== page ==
Kabita’s story is one of many. A lot of athletes in Nepal are paid very little and they only play the sport for the love of it. Athletes spend most of their best years in life on the sport they love, however, the players earn very little during that time and then do not even have a source of income after they retire. Bipendra Maharjan, a former basketball player of Nepal, captained the national team for over a decade. That gained him recognition in the sporting field and made him a household name. However, he was only given a certificate of appreciation and Rs. 5000 when he retired. In an interview that caused a stir in Nepal, it was revealed that the All Nepal Football Association’s staff members get Rs. 1 Lakh as a salary while the players who put their heart and soul on the ground got paid Rs. 18 Thousand for the SAFF Championship.

To put things into perspective, their neighboring country India pays their players handsomely. In a recent interview, former cricketer Aakash Chopra revealed that Test players get paid Rs. 7 lakh for a double century, meaning 200 runs, and Rs. 5 lakh for a century. For the bowlers, a five-wicket haul would earn them Rs. 5 lakh. On top of that, a national team player earns up to Rs. 7 crores per year regardless of the number of games the player plays. This is a massive difference compared to Nepal, where players rarely get paid yearly or monthly.

Even after retirement, players in India still have a lot of opportunities to earn through the sport. Some former players get into commentary, while some get into analysis for big sports shows. Compared to this, Nepal’s athletes barely get a fraction of the money that Indian players get.

The sports scenario does have some positives happening. The establishment of more domestic leagues has given players hope of earning more money and recognition. Some sports stars have started earning up to Rs. 90,000 a month. While this does sound lucrative for a player in Nepal, it is very rare to earn that amount and a player of sports other than cricket or football cannot imagine earning that amount.

It seems like it is one step forward, two steps backward in the sports sector in Nepal. There is a lot of political interference in sports in Nepal and Nepal football team’s current coach, Abdullah Al Mutairi has publicly spoken about it as well. Nepal’s government also recently decided to decrease the budget in sports by almost Rs. 1 Arba, equivalent to almost 8 Million USD. This shows the disparity of the government towards sports in Nepal. This budget that was decreased was promised to be put into developing the infrastructure of Nepal but there has been nothing to show for it.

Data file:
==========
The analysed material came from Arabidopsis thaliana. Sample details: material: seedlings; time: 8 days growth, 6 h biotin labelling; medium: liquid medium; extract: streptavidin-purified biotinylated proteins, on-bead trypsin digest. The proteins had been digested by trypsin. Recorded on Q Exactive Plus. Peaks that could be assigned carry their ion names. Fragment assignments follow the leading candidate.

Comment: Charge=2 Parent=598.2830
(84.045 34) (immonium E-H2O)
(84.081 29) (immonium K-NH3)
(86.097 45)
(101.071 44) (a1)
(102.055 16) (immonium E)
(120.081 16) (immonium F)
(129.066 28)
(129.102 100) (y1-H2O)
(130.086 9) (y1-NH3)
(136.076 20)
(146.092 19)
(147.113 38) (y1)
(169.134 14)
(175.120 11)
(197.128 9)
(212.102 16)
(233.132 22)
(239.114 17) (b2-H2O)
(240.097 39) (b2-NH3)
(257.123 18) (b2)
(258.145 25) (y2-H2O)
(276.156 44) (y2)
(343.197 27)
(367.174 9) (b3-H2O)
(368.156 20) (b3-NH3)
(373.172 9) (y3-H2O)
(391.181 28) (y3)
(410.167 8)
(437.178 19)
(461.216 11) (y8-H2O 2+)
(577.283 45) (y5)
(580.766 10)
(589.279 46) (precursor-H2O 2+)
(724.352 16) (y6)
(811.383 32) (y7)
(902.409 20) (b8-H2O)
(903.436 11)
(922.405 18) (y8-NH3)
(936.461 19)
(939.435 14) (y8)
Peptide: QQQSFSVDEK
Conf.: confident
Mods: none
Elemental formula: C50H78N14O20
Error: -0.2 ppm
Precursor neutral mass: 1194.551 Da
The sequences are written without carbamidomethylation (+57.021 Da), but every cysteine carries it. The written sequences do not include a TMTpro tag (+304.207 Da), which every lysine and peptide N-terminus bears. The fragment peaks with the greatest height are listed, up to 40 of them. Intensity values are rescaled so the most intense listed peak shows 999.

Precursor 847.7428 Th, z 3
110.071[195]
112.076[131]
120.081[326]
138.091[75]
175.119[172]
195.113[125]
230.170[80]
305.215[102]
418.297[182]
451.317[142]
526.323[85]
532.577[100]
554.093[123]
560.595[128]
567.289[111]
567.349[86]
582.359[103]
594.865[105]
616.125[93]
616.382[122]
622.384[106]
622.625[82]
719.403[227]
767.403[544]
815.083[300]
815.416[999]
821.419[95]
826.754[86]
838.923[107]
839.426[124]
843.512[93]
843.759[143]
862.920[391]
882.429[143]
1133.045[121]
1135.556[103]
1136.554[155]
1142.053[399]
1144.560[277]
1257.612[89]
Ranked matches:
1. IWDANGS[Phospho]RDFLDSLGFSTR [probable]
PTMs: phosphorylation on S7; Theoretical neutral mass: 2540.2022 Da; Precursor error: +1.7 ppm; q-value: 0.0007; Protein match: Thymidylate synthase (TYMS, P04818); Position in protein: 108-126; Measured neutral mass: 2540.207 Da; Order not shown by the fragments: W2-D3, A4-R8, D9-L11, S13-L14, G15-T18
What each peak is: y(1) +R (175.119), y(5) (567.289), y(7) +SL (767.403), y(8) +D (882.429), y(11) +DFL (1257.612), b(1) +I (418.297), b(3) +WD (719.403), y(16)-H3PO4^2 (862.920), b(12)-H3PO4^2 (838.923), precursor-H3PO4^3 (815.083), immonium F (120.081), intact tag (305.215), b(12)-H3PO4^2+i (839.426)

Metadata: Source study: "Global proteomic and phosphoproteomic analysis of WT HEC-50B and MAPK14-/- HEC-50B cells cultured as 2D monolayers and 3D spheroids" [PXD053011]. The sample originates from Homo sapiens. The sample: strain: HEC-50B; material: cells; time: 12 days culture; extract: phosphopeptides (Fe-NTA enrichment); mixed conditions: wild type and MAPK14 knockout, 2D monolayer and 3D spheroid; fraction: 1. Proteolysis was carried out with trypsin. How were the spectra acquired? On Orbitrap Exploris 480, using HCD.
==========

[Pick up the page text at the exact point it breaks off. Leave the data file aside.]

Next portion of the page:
One cannot help but feel for the athletes in Nepal. They train all their lives, put their body on the line and give their blood and sweat to the sport only to get disappointed by their government. Such is the situation of sports in Nepal that rarely any parent wants their child to become a sports player. Parents want their children to focus on other stuff rather than sports and this is one of the big reasons why Nepali sports lag behind in development.

You see passionate players on every corner of the streets, who would for sure turn out to be amazing players if they were to be groomed properly, but since the government does very little to encourage such players to follow their passion, their spark to become a player slowly diminishes and countless potential stars are lost because of the government’s incompetence.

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Suprad Budhathoki